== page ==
I disagree. Terrorism creates an atmosphere of fear and uncertainty and doesn't destroy enough or the right kind of stuff that natural disasters and wars do. For example, the German bombing of London cleared out a vast area of decrepit buildings, as did the Great Fire of 1666. Rome burned and was rebuilt in brick.

Trooth
30 Jan 08,, 13:01
Trooth,
You're describing the broken window fallacy. Terrorism does have a negative impact. While growth rates in the developed world have been positive, the rates are slower than they might have been absent terrorism. I suspect that the impact is statistically small, but it is negative nonetheless. The following column illustrates the broken window fallacy.

But that article is facile in places. When the gunmen opened fire around the pyramids in 1996, it caused a downturn for Egypt. But people still went on holiday somewhere amd those locations benefited from the increased tourism.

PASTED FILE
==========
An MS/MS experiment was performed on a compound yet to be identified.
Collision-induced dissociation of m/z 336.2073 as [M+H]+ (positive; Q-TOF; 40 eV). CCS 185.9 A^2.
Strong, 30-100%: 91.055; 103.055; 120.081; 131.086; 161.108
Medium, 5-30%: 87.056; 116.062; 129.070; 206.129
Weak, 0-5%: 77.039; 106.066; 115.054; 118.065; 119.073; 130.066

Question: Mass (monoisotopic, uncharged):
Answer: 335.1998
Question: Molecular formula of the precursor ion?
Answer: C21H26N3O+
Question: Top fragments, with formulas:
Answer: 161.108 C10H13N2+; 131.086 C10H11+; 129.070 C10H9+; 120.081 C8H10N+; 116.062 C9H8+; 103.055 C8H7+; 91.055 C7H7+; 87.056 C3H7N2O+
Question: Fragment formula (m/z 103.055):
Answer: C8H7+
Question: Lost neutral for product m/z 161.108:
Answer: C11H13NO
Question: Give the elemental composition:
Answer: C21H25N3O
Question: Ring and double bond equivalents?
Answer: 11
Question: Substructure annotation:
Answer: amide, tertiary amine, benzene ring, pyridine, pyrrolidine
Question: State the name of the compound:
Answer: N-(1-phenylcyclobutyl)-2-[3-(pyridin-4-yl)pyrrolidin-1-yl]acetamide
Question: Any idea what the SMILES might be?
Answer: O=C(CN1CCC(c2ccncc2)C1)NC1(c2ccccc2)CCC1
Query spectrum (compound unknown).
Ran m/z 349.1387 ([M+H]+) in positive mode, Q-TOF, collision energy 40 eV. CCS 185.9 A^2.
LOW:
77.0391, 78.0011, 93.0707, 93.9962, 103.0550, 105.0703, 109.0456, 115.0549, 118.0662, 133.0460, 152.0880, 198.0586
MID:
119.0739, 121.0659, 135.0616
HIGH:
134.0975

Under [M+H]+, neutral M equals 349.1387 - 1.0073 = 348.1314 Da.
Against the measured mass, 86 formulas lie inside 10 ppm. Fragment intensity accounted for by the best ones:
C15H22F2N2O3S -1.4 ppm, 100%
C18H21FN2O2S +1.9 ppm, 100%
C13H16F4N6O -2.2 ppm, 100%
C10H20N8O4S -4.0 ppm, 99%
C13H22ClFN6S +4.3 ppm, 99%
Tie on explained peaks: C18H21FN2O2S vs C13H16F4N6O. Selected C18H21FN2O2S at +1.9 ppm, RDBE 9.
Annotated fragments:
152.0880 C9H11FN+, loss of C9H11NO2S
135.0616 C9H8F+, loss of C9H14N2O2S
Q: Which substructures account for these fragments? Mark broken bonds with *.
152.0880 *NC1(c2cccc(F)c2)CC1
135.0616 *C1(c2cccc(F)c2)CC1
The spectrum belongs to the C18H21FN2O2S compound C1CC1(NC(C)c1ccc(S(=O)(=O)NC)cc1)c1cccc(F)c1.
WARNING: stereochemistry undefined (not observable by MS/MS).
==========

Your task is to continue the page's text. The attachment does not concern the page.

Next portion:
The original question was not "are there any economic impacts of Terrorism" it was "What are the impact of terrorism on the world's economy?".

Even in the airline industry we have seen growth from airlines from muslim countries because they have picked up some passenger miles as they may be less of a target than non-muslim carriers.

For terrorism to have a depressing effect on the world's economy there would have to be a sustained attack on the main sources of economic flow which we haven't seen. We have seen a few blips that would have impacted local tourism and depressed some of the local economies. But we have also seen a truly massive influx of money into security, defence, arms, "business continuity", news reporting and so on. All of which is new development, new build, new purchases.

Also the "broken window fallacy" pre-supposes that people have not already bought replacement glass. However "business continuity" plans happen at all level of businesses where they have already spent huge amounts of money on just such a scenario. In fact money that would be "wasted" if it was never used. But money that when spent was positive on GDP figures.

1 Observer
30 Jan 08,, 16:43